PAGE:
Force de Frappe: French Cars in the 24 Hours of LeMons!

For the most devoted LeMons fans, certain types of vehicles are always a good idea. British cars, naturally. American Motors products, no doubt. Comfy, prestigious luxury cars. Vans. Aircraft. And, of course, we love cars from the nation that gave us the système Panhard and suspension hydropneumatique: France! Here’s a short history of the French machinery of the 24 Hours of LeMons.

Just as French automakers were early innovators during the very first days of the automobile, a French car competed in the very first LeMons race, held in 2006 at Altamont Motor Speedway. The overall winner was a Corolla, but the class of the event came courtesy of the red-white-and-blue Peugeot 505 GL of The Fabulous Frogs.

This car played a crucial role in getting your LeMons correspondent interested in the series in the first place; I saw this car being prepped at a gas station in Berkeley, thought any race series that would accept this car must be a good one, made some inquiries . . . and eventually the French-flag-painted Pug led me to don the robes of the LeMons Supreme Court. The Fabulous Frogs’ car took a beating within the infamously metal-bending confines of Altamont, but acquitted itself well.

Quite some time passed before another team felt worthy of campaigning a French car in the 24 Hours of LeMons. In 2008, a bunch of Francophile car freaks in the Pacific Northwest obtained a diamond-in-the-rough Peugeot 505 Turbo—a car that outperformed the E30 BMW 325i and had a lower sticker price, as every Peugeot 505 owner in North America will tell you—and became The Cheese-Eating Surrender Monkeys.

The debut of PUJO! (as the team dubbed their car) was originally set to be the 2008 Arse Freeze-a-Palooza race at Thunderhill, but an unfortunate rollover crash of the tow vehicle postponed PUJO!’s appearance on the LeMons scene until the Goin’ For Broken 2009 race at Reno-Fernley Raceway.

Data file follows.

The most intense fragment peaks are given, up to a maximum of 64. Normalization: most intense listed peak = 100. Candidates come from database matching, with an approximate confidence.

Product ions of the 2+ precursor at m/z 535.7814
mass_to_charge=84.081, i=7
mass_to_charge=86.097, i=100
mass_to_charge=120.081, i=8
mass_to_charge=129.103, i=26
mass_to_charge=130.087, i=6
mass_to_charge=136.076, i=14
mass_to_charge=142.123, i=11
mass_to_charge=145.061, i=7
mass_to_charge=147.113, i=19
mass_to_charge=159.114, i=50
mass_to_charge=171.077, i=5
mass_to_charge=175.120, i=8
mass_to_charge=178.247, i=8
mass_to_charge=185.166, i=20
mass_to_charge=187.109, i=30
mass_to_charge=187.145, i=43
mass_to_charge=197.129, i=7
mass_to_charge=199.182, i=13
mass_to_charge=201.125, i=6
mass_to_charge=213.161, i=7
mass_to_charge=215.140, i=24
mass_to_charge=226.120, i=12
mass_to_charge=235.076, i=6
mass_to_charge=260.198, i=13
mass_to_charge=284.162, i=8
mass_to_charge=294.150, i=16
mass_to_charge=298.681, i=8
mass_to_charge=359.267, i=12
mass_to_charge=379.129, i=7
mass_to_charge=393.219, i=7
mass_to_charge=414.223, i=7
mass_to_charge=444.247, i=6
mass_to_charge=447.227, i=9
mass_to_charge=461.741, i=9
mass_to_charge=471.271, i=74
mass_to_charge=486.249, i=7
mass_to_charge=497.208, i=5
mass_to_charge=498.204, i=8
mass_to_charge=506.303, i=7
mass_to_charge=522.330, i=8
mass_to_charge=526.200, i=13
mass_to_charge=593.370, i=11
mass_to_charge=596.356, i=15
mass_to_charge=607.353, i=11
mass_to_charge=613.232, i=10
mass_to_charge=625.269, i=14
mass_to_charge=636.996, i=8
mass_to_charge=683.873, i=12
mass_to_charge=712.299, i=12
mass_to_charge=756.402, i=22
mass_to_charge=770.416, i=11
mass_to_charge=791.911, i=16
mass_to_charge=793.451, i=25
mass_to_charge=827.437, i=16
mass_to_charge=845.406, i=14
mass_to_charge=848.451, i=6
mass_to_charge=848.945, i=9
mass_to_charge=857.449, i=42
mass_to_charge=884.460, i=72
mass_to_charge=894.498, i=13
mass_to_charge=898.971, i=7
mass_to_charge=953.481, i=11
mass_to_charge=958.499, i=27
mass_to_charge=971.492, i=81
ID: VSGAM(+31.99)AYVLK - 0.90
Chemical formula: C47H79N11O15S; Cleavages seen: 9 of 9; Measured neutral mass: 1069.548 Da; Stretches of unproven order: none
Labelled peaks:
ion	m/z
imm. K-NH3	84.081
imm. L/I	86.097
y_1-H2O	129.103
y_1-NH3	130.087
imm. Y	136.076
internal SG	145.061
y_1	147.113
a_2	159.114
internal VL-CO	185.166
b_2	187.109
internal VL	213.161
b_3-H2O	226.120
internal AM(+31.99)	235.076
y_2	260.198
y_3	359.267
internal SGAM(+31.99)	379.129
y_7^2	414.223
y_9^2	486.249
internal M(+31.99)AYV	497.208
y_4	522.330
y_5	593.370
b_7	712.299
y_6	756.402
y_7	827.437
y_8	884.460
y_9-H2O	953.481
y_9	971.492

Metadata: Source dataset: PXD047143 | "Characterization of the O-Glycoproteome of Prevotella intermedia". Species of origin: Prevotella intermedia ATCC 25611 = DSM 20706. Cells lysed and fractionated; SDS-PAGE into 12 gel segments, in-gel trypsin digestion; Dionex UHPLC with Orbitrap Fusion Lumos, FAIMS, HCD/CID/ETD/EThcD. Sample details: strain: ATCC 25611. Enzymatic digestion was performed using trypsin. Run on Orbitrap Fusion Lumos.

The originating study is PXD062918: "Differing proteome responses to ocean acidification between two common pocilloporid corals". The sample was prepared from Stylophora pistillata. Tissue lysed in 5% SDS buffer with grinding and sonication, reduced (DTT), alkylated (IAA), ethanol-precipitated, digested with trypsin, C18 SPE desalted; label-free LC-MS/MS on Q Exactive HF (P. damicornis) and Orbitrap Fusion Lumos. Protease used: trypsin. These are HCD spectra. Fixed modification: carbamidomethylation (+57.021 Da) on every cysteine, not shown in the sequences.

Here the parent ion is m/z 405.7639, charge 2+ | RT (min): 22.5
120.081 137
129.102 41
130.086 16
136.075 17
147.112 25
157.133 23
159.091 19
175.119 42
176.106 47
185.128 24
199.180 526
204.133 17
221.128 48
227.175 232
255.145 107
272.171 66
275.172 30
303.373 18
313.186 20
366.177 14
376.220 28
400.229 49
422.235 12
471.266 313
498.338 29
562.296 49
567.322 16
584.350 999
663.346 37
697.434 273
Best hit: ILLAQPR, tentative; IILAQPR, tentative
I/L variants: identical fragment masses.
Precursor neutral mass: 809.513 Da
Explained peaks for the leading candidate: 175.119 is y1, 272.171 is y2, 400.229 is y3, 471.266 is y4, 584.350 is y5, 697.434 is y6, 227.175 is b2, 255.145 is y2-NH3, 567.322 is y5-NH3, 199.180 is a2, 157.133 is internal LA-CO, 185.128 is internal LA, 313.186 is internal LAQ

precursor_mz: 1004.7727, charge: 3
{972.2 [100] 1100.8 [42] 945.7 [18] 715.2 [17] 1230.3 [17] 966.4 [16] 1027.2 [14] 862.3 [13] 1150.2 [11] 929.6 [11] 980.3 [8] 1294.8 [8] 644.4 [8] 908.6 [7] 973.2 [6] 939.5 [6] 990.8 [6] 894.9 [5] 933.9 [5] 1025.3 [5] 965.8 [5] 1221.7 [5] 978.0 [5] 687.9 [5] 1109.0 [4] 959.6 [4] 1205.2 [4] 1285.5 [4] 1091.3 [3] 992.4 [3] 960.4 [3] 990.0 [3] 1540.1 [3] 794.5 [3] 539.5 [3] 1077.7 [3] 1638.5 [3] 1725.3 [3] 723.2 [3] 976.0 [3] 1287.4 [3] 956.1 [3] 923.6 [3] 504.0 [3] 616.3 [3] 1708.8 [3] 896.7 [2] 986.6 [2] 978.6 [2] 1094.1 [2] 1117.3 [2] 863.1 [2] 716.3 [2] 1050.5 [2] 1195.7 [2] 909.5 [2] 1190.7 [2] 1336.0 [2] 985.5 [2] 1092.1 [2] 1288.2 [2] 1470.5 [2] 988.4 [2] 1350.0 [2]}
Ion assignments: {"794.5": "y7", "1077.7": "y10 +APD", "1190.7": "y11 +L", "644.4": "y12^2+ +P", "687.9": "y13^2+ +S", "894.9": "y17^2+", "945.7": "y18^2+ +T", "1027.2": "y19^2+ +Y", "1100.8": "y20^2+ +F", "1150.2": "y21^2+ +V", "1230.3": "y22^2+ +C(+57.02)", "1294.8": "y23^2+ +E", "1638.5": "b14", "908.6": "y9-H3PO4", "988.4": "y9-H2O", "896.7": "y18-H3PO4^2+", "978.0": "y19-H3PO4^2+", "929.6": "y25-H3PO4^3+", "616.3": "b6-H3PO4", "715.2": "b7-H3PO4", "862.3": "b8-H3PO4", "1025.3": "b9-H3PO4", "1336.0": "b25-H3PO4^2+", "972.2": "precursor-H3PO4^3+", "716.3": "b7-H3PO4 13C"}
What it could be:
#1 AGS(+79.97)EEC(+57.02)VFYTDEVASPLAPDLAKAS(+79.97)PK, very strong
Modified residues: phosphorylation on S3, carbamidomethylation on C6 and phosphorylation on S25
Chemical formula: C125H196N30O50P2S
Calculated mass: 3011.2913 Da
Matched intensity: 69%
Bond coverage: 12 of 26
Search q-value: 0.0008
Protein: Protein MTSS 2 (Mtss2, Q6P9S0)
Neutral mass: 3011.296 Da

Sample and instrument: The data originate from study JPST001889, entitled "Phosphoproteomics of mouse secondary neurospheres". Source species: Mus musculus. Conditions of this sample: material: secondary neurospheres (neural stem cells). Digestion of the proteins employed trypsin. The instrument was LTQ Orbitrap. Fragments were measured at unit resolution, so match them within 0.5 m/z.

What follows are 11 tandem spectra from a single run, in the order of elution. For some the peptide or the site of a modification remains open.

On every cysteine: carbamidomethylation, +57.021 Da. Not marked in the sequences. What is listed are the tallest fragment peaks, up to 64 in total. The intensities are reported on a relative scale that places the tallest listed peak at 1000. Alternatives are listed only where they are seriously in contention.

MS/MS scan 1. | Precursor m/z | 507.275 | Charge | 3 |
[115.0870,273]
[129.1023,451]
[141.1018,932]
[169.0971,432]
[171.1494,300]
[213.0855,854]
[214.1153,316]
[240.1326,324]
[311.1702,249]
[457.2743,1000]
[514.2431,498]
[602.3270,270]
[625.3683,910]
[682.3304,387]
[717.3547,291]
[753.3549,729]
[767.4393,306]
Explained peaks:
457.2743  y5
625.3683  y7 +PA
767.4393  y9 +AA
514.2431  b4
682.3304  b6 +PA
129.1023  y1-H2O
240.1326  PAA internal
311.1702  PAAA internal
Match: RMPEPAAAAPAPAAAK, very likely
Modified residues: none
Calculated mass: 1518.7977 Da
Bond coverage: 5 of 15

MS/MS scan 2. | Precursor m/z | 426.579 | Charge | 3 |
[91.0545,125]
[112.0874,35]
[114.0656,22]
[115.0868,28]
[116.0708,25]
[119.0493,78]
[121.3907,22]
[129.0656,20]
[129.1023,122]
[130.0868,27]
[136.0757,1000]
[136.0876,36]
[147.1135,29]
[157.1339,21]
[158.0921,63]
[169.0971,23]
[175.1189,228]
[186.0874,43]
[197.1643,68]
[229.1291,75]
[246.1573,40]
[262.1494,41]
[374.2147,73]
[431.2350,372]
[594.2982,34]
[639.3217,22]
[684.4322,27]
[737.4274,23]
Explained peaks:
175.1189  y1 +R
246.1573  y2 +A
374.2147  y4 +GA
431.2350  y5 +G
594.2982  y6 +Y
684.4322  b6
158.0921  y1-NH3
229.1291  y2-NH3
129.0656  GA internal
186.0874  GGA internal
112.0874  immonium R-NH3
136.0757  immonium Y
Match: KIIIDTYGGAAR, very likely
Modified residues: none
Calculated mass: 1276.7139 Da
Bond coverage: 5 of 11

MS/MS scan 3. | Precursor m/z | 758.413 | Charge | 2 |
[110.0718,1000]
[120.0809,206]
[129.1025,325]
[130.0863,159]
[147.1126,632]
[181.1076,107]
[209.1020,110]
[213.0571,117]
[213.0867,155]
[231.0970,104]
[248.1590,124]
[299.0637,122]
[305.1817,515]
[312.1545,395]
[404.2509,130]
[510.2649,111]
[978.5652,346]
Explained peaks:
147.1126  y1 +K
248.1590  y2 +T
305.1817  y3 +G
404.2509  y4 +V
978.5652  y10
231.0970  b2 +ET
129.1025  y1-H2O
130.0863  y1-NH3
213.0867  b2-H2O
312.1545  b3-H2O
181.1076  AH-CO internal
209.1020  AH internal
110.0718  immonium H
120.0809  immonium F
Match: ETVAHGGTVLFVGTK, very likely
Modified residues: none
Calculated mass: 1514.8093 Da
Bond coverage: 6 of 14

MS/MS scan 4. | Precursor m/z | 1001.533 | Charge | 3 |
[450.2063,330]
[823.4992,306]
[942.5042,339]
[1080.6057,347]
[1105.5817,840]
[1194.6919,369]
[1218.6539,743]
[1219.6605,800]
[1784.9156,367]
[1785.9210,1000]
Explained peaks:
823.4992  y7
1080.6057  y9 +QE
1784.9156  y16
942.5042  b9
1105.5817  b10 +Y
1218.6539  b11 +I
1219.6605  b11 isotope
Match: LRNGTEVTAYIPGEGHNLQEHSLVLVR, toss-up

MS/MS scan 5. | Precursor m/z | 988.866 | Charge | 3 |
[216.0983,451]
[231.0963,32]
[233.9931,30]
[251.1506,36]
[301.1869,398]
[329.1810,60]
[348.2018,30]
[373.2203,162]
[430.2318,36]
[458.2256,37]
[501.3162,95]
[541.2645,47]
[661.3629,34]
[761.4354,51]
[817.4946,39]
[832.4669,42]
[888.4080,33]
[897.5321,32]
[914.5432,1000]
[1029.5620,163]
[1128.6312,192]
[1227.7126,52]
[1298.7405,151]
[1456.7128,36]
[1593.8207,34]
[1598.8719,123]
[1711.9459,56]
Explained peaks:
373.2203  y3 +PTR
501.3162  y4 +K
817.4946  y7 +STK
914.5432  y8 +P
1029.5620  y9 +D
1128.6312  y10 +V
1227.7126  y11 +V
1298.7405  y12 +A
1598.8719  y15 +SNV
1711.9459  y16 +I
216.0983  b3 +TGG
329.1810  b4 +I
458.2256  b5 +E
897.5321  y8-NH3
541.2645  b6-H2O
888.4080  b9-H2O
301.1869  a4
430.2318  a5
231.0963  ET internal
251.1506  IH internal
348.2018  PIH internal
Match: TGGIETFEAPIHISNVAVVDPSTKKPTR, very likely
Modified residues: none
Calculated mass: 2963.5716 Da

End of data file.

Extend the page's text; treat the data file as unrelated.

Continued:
With French Stig, French flags, and a French Surrender Monkey, the Cheese-Eating Surrender Monkeys made quite a splash.

PUJO! turned out to be pretty quick on the race track and kept up with many of its E30 rivals. Parts broke, oil leaked, but the Surrender Monkeys racked up a respectable 33rd-place finish in their first race. Since that time, the Surrender Monkeys have had by far the quickest French car in LeMons racing.

After that, the rest of the LeMons world saw the inherent greatness of French race cars and we began to see more of them. The F-ing Renault Alliance showed up to Thunderhill with all manner of suspiciously good suspension parts, then proceeded to blow up early and often.

The Eagle Premier, based on a Renault 25 chassis with Renault 21 suspension, was one of American Motors’ last gasps and went on to serve as the basis for the very successful Chrysler LH platform. Such history! The first (and only) Premier in LeMons appeared at the infamous Lamest Day at Nelson Ledges and proved to be very reliable (by LeMons standards).

The Peugeot 504 has a global reputation for bulletproof construction and dependability, enjoying a production run that spanned from 1968 through 2005 (in Nigeria). At the 2009 New England race at Stafford Motor Speedway, The Safari Taxi Company decided that they’d make their 504 even better with a PRV V6 swap. That didn’t work out so well, but we still have high hopes that more teams will choose to run 504s.

The Renault Le Car (Renault 5 to you Europeans) sold in large-for-a-French-car numbers in the United States, so it was only a matter of time before some ambitious LeMons team found one and made it into a road-racing machine. Crewe Le Pewe had a sad-face-making rollover in their Le Car during the 2010 Gator-O-Rama race at MSR Houston, but came back in the 2010 Yeehaw It’s Texas race and took the top prize of LeMons racing: the Index of Effluency. We’re sure there was much celebrating in Paris that night.